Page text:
Lake Winnie seeks water park tax break from Catoosa County

Lake Winnie seeks water park tax break from Catoosa County

December 16th, 2012 by Tim Omarzu in Local Regional News

An aerial view of Lake Winnepesaukah park in Lakeview, Ga.

Photo by Tim Barber /Times Free Press.

Mike Helton

Mike Helton

Next summer, Lake Winnepesaukah Amusement Park plans to open a 5-acre water park attraction.

This week, the park's owners will ask officials in Catoosa County, Ga., to exempt them from sales and use taxes on the multimillion-dollar construction project.

The tax break is allowed under HB 386, Georgia tax reform legislation signed into law in April that lets projects of "regional significance" be exempt from state and local sales and use taxes.

"They're wanting to make a request related to that," Catoosa County Manager Mike Helton said.

Lake Winnie will make its pitch at 4 p.m. Monday to the Catoosa County Development Authority.

If the authority, which is an advisory body, approves the tax exemption, it will go to the county board of commissioners for final approval at its Tuesday meeting.

Lake Winnie spokeswoman Talley Green didn't return a call Friday seeking comment.

Park officials haven't put a precise price tag on the water park project, other than to say it's a multimillion-dollar expansion.

It will include a lazy river, flume body slides, a splash park and a lily pad attraction. After the initial 5-acre phase is built, Lake Winnie plans to add two more phases for a total of 15 acres. This is the largest expansion to the family-owned amusement park since the 1960s.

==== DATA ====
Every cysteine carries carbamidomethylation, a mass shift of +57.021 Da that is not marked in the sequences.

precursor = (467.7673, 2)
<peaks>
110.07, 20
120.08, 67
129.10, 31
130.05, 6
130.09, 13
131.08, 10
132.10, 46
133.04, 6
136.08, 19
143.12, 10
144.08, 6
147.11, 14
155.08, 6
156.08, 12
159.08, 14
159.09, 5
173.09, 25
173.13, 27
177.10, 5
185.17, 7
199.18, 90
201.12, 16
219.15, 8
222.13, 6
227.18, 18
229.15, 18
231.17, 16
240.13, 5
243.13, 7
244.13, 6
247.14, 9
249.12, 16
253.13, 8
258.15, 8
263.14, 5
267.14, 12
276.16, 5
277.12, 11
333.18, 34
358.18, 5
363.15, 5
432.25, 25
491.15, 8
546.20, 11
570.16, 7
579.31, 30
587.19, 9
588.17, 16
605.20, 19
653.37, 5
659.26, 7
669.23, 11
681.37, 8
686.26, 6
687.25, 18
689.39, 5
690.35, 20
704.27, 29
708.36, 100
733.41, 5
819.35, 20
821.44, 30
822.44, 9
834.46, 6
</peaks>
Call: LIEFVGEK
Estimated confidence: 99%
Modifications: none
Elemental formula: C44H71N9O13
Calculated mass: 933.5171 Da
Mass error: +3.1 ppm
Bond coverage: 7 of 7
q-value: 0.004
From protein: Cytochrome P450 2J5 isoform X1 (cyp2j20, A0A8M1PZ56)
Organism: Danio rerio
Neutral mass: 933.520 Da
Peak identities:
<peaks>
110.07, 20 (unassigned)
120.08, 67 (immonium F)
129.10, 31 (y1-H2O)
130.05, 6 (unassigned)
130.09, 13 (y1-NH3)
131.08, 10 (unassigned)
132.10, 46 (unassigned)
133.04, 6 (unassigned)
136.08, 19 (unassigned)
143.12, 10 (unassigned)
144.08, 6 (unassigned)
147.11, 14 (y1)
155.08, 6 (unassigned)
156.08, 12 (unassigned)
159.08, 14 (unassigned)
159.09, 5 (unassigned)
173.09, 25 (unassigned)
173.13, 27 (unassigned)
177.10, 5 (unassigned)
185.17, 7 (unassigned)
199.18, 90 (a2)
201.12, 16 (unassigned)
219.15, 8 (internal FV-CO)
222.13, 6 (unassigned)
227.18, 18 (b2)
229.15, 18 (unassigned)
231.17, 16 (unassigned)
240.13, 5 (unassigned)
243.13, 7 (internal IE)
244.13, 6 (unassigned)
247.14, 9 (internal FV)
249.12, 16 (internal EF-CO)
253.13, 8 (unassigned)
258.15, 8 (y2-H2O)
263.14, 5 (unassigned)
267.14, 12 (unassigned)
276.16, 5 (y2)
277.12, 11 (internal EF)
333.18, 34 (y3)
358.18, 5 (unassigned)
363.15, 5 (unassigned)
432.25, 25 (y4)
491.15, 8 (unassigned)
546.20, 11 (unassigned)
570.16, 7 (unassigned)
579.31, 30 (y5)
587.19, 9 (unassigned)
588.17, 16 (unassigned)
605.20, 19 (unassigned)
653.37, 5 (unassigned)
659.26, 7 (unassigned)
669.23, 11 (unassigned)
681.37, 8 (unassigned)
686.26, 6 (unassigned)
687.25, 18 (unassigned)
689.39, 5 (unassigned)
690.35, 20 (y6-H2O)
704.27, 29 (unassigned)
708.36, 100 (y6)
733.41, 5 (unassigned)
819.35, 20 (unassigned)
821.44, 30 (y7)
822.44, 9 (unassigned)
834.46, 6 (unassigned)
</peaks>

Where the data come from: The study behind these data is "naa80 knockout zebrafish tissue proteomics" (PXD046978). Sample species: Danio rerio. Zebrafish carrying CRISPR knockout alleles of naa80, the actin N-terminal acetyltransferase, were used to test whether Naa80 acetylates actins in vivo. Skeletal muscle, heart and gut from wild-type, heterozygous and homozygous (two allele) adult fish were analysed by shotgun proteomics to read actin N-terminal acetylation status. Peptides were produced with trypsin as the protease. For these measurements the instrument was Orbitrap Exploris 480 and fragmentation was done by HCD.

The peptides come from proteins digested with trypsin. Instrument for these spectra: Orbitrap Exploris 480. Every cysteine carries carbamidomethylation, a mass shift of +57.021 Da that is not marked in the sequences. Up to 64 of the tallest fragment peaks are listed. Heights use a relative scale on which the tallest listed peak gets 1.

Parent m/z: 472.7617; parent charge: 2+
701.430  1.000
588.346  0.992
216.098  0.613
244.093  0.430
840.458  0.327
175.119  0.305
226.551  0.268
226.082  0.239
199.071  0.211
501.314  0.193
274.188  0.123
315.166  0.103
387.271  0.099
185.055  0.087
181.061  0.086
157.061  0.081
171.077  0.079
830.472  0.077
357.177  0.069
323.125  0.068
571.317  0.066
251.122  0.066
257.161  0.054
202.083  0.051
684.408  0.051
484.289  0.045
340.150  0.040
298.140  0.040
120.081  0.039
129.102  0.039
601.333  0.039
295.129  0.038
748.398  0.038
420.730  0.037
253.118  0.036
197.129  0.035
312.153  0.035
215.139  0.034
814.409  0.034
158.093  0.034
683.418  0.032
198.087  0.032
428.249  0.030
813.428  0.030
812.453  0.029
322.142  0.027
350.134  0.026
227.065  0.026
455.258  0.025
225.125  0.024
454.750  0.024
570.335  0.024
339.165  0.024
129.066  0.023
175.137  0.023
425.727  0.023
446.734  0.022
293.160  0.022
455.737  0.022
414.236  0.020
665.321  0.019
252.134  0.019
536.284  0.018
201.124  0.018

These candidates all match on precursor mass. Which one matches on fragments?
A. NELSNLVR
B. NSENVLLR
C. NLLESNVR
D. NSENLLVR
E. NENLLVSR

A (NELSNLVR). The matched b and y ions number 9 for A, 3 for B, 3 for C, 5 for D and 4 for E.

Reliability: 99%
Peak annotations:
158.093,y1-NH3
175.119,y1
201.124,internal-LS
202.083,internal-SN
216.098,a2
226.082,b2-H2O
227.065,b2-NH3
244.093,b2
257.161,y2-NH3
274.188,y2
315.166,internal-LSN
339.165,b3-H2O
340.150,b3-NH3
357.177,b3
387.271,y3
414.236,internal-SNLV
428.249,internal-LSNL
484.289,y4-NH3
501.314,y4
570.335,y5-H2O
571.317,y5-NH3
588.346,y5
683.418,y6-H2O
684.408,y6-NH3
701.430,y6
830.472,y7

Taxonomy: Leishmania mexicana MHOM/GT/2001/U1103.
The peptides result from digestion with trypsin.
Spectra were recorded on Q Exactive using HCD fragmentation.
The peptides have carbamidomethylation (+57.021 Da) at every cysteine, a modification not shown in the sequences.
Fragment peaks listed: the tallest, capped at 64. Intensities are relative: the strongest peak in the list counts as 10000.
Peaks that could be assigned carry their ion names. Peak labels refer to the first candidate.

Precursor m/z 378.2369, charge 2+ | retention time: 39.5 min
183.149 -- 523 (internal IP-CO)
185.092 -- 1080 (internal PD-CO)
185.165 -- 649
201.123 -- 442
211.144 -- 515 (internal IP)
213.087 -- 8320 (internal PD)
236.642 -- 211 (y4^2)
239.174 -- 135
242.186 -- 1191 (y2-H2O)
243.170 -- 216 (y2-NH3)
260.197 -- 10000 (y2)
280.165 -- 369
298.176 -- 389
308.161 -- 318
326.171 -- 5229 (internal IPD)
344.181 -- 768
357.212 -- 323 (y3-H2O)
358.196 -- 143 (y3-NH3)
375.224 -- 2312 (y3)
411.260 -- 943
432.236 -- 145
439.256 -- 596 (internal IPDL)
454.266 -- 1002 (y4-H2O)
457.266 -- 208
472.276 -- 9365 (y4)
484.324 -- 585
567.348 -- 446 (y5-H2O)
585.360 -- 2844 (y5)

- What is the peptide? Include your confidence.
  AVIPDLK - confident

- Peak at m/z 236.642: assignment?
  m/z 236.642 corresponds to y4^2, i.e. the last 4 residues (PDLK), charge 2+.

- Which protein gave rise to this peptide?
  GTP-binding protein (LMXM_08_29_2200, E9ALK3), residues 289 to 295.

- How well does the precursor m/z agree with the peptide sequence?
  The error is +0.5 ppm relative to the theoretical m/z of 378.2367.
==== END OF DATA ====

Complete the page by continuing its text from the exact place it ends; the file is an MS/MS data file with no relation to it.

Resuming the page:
Helton couldn't predict how county officials will respond to Lake Winnie's request, but he said the water park should boost the local economy.

"If Lake Winnie builds a water park here, it's going to help the county," he said.

The Georgia Municipal Association estimates that, statewide, the construction materials sales tax exemption will cost local governments $44 million in lost revenue over its three-year lifespan.

In general, the municipal association opposes tax exemptions, said spokeswoman Amy Henderson, because there's scarce evidence showing tax breaks promote development.

"Are they doing what they're supposed to be doing?" she asked. "We haven't seen any studies showing [that]."